The Lost Art of 'Stencilling' Business Processes


I keep an old copy of Macromedia FreeHand MX on my laptop, which can run it comfortably most of the time. I think our IT department bought it off eBay for about $80. I wrote a tips journal on FreeHand ages ago, so I guess that makes me a privileged exec who makes IT maintain legacy systems on my whim.


At any rate, I keep FreeHand solely to make mock-ups of concepts or products that we discuss in meetings. I find this extraordinarily useful -- I can't tell you how often we spend 30 minutes discussing something in what seems to me to be extreme detail, only to find later that five people had pretty different notions of what we talked about. Often, I'm drawing really ugly swags of what a site element might look like, but also find myself creating what I can only assume are low-rent descriptions of business processes and user flows -- ideas, you could call them.


IT managers are used to (read: rely on) detailed schematics to describe data structures, network topographies and other complex concepts. Business owners -- particularly ones in smaller shops (such as ours) that aren't in a position to invest in business-wide BPM systems -- tend not to do visual models all that often, in my experience. Spreadsheets, yes; process flows, no.


Back when I was on the launch team of a genuine pre-bust dot-com, all we process mangers were issued a copy of Visio, which I have to confess didn't work out all that well. Like a lot of dot-com ideas, I think there was a germ of usefulness there, but not a lot of business discipline to execute it. Microsoft still pushes Visio, of course; earlier this year, it announced SQL Server data-mining features for the drawing tool (I'd guess Excel is the big selling point there), so obviously folks are still using it. You don't hear much about it, though, in the era of richer business process tools.


Analyst Bruce Silver takes a passing shot at Visio stencils in a summer column at BPMInstitute.org. That's about the best recent content on Visio and BPM that I found in a quick survey this afternoon. (You still do hear about Visio-based LAN mapping products and the like, of course.)


I'm going to explore employing Visio (or perhaps SmartDraw, but we are, admittedly, a Microsoft shop here) for some of our own process development and documentation. I'm not overly optimistic about getting everybody on board internally for this, and I imagine most smaller shops might have the same issues.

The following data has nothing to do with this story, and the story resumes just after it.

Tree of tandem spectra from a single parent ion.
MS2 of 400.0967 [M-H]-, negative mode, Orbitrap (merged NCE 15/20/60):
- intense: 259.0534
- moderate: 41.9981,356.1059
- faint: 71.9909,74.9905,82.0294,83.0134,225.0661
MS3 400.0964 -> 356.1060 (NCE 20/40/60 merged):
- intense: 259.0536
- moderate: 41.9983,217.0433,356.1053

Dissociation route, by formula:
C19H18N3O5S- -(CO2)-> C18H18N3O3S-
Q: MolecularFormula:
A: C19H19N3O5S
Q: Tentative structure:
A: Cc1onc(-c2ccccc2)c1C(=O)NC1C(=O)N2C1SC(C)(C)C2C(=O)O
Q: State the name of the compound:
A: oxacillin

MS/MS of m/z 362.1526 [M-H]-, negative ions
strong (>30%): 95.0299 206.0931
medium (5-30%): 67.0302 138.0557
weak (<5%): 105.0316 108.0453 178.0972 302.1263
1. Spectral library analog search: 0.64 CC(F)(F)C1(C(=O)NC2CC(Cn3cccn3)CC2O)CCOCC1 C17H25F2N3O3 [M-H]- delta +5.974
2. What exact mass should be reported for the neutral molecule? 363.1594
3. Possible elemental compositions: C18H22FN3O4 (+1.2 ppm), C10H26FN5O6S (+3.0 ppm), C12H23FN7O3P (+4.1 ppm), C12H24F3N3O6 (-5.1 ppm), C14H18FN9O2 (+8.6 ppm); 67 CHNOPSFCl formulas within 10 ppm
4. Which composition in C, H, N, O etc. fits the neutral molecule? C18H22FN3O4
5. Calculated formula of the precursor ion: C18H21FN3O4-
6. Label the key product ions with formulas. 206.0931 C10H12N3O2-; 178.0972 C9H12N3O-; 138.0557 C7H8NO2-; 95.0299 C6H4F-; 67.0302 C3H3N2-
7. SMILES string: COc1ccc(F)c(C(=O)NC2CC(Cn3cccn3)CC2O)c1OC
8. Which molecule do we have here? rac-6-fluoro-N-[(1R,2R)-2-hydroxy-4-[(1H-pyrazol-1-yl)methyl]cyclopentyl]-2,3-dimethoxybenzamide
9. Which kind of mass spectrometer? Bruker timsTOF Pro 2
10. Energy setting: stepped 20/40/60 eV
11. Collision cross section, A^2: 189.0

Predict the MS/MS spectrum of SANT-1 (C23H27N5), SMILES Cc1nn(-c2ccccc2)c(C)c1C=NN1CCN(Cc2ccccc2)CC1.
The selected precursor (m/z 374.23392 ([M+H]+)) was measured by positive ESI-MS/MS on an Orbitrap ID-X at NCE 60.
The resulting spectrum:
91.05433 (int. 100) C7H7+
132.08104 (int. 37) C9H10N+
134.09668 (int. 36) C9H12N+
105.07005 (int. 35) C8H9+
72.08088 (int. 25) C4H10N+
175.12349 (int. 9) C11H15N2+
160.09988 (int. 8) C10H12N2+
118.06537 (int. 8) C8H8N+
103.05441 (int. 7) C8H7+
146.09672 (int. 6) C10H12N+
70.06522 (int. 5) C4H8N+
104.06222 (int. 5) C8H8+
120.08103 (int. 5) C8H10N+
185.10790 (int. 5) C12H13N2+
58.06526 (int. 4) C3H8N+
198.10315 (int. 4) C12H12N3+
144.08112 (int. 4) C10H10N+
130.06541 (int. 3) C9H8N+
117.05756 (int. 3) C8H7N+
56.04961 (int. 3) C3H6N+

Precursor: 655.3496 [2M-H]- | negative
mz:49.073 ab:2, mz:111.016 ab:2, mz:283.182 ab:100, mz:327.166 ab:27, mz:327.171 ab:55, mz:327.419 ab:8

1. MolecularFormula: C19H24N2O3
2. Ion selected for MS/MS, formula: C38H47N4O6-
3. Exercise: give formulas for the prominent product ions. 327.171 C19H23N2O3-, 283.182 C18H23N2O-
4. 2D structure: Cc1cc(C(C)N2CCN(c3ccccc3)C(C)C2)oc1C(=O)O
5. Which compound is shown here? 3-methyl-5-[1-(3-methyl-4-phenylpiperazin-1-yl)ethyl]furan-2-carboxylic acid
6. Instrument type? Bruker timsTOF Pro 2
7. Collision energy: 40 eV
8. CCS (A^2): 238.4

But the very least, I think, that when a business manager asks you what you think about some new model, it's fair to ask, "draw me a picture."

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Add Comment      Leave a comment on this blog post
Sep 13, 2007 11:02 AM Asim Hanif Asim Hanif  says:
Hi Ken!Have u some examples of drawings u have made by the tool? Reply
Sep 17, 2007 8:03 AM Paul Wallis Paul Wallis  says:
Hi Ken,A few years ago I began thinking about the way that Architects and Engineers communicate with the business when managing complex things like constructing a skyscraper or building a bridge. They use blueprints and diagrams to make communication with business people as simple as possible.It is the Piping and Instrumentation diagrams (P&IDs) used by engineers that formed the inspiration for the intelligent Business and IT diagrams (B&ITs) that I use to show the relationships between business processes and IT assets and the data that flows through and across the business. B&ITs are easy to understand because they use a simple methodology to communicate the business/IT relationship.Take a landscape sheet of paper, draw five horizontal lines spaced equally to create six rows. At the left edge of the top row write Ownership; write Business Process in the second row; then in succession Application, System, Hardware and Infrastructure. Now you have a simple framework for organising the individual elements that represent individual business or IT resources in your organisation.I would invite you to read more about B&ITs at http://www.keystonesandrivets.com/kar/2007/09/alignment-we-ne.html Reply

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